Academy trust ordered to close private company sponsor after EFA investigation

Academy trust ordered to close private company sponsor after EFA investigation

An academy trust has been ordered to close a linked commercial company and “closely monitor” its finances following an investigation by the Education Funding Agency, its second in the space of three years.

The Education Fellowship Trust has been warned that its current organisational model is “not acceptable” and does not confirm to model articles of association for multi-academy trusts or provide assurance that resources were managed “in an effective and proper manner”.

It follows an earlier investigation of the trust by the EFA in 2014, which highlighted concerns over governors’ expenses of £45,000, a fact-finding trip to New York and unadvertised jobs that went to family members. A financial notice to improve issued to the trust at the time was lifted last April, but the organisation is now subject to a new notice following the latest probe.

The trust was also rapped by Ofsted last year after inspectors found “no clear record of improvement” across its 12 schools in Northamptonshire, Wiltshire and Berkshire, and was singled out in government league tables as one of the worst-performing trusts in terms of progress and attainment of pupils at key stage 2.

The EFA’s latest investigation focused on the structure of the trust and its relationship with The Education Fellowship Limited, the chain’s private limited company owner, whose directors are the trust’s chief executive Johnson Kane, chief operating officer Lizzie Rowe and its chair Ralph Townsend.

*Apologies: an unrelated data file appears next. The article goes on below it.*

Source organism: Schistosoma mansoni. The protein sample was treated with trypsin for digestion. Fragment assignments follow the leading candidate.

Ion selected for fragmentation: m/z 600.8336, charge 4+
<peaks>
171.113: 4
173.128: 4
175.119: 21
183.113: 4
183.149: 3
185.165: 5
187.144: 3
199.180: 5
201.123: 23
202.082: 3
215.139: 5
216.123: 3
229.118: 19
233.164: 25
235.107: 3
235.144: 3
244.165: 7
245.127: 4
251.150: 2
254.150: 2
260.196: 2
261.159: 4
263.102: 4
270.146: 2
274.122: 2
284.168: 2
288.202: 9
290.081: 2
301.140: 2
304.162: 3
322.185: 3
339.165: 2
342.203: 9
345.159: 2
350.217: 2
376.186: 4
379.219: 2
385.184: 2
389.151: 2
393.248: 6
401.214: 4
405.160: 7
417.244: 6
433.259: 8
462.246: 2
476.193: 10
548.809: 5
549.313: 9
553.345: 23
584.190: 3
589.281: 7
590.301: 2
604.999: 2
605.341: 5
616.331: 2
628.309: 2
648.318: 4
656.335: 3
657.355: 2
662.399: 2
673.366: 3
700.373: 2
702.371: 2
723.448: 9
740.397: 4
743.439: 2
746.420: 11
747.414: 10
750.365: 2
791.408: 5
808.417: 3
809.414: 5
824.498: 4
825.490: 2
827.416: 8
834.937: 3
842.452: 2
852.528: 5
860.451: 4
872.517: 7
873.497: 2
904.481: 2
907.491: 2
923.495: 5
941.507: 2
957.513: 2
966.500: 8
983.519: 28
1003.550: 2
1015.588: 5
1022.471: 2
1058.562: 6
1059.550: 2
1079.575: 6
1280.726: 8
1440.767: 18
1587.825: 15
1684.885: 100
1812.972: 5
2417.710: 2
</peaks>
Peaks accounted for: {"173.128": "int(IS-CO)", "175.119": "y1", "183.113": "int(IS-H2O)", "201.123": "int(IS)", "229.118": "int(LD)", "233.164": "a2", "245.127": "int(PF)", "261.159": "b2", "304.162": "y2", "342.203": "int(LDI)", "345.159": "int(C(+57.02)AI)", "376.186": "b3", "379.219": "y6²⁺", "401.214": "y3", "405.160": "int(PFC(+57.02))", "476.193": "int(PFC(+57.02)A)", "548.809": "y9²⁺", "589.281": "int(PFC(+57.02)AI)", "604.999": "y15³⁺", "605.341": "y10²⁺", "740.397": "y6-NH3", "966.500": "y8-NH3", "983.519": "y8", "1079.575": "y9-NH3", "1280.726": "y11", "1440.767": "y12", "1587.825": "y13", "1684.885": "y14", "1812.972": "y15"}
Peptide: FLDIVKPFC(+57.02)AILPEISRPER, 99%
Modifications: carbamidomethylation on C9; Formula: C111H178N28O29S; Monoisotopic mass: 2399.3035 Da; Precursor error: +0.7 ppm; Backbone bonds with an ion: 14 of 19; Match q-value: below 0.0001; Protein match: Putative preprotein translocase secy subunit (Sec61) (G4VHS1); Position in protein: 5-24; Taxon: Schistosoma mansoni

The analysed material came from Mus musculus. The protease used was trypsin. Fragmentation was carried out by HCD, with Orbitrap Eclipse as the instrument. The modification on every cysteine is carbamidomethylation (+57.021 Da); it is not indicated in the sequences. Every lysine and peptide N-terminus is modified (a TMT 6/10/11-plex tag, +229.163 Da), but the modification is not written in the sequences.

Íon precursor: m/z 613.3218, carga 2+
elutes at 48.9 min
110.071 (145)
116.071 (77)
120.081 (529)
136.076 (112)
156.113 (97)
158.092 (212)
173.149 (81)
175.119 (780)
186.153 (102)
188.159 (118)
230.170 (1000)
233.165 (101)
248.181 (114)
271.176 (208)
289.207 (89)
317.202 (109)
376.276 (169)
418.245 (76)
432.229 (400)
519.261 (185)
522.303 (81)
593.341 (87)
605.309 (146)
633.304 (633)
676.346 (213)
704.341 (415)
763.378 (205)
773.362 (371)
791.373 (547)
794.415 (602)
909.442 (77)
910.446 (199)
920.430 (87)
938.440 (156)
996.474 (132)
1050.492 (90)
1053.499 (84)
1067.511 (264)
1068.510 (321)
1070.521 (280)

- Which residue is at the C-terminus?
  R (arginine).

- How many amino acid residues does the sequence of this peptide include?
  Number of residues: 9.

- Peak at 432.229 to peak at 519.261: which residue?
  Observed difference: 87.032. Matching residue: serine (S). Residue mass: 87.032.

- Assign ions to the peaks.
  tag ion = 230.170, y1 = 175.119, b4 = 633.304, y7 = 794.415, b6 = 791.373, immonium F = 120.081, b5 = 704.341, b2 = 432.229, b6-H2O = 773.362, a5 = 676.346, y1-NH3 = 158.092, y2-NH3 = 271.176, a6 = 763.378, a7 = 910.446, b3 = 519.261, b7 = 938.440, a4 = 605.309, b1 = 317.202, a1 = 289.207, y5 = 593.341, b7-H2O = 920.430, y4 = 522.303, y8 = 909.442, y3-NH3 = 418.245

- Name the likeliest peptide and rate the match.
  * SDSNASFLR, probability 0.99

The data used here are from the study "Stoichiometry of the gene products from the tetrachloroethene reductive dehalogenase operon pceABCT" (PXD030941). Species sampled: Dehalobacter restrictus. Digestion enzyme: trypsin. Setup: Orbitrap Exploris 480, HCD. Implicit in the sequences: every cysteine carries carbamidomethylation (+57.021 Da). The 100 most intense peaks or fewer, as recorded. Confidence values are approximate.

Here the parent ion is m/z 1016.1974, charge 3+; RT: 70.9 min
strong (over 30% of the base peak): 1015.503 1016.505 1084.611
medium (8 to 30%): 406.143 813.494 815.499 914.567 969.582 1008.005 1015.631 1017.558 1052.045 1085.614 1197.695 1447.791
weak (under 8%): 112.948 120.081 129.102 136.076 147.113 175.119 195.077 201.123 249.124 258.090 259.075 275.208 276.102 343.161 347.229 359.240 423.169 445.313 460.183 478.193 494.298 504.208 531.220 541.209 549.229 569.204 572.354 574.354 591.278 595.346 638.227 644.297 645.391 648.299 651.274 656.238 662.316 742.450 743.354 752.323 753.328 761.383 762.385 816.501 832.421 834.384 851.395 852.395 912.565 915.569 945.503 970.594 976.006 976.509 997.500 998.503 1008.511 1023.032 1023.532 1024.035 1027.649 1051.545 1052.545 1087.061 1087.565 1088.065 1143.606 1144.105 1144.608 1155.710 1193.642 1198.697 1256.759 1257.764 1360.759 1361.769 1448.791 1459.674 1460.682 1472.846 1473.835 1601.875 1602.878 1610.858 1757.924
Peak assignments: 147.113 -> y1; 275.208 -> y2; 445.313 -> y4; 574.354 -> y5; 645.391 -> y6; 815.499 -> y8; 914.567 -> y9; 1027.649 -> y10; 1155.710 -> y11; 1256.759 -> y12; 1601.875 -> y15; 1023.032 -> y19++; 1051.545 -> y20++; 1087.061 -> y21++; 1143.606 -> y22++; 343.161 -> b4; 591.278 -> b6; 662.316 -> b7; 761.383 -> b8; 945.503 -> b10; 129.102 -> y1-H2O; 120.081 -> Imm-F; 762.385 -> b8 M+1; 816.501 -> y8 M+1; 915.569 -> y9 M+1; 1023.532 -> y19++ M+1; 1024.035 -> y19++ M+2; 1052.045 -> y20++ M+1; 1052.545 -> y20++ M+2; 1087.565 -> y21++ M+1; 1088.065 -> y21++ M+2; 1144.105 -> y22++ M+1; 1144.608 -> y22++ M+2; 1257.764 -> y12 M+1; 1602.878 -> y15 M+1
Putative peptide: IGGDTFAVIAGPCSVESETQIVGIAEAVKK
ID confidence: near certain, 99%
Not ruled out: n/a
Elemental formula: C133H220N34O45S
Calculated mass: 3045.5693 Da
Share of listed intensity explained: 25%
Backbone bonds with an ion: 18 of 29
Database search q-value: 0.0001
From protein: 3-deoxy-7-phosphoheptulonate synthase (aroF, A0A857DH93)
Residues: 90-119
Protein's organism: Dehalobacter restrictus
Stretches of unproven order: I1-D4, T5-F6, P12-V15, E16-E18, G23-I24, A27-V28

The probe established that the limited company was not currently active and did not receive income or benefit from the trust, but that there was a possibility that the structure “could be used to benefit the directors”.

“There was no evidence of transactions with the limited company TEFL,” the EFA said.

“Although the Trust has shown willingness to simplify the existing structures and arrangements, the current organisational model is not acceptable and does not conform to the latest model articles of association required for multi-academy trusts.

We question the use of public funds for this investigation

The report said the trust “fails to provide assurance to the secretary of state that resources are managed in an effective and proper manner” and must now be brought in line with other multi-academy trust structures.

But Lizzie Rowe, chief operating officer at The Education Fellowship, insisted the trust’s structures had been approved by the DfE in both 2012 and 2014, and questioned the “use of public funds for this investigation”.

“Before this investigation was carried out in May the trust was already undertaking steps to ensure their structure and governance were best suited to serve its academies and communities.

“The trust is content with the conclusions and the majority of the recommendations have already been processed and implemented. The trustee board has expanded and non-effective trustees have stepped down.”

However the trust has also been warned about its financial position after officials discovered that although a balanced budget was set across the trust as a whole, a number of its academies were operating in-year deficits totalling £344,000, which the EFA said was putting pressure on its free reserves, which totalled £1.1 million as of August last year but were now “reducing at an unsustainable rate”.

It concluded that some of its financial problems were down to a high proportion of spending on teaching costs and a higher-than-normal top-slice by the trust itself, but claimed the chief executive was confident that savings plans and revised projections based on rising pupil numbers would “rectify this situation over the coming years”.

The trust must now change its legal and governance framework, review its spending and develop a longer term financial forecast for a three-to-five year period, “including recovery plans for individual academies and projected pupils on roll at academy level”.

It has also been told to appoint more independent trustees to its board, which it said should closely monitor the trust’s latest financial projections and receive regular updates on all major procurement spends.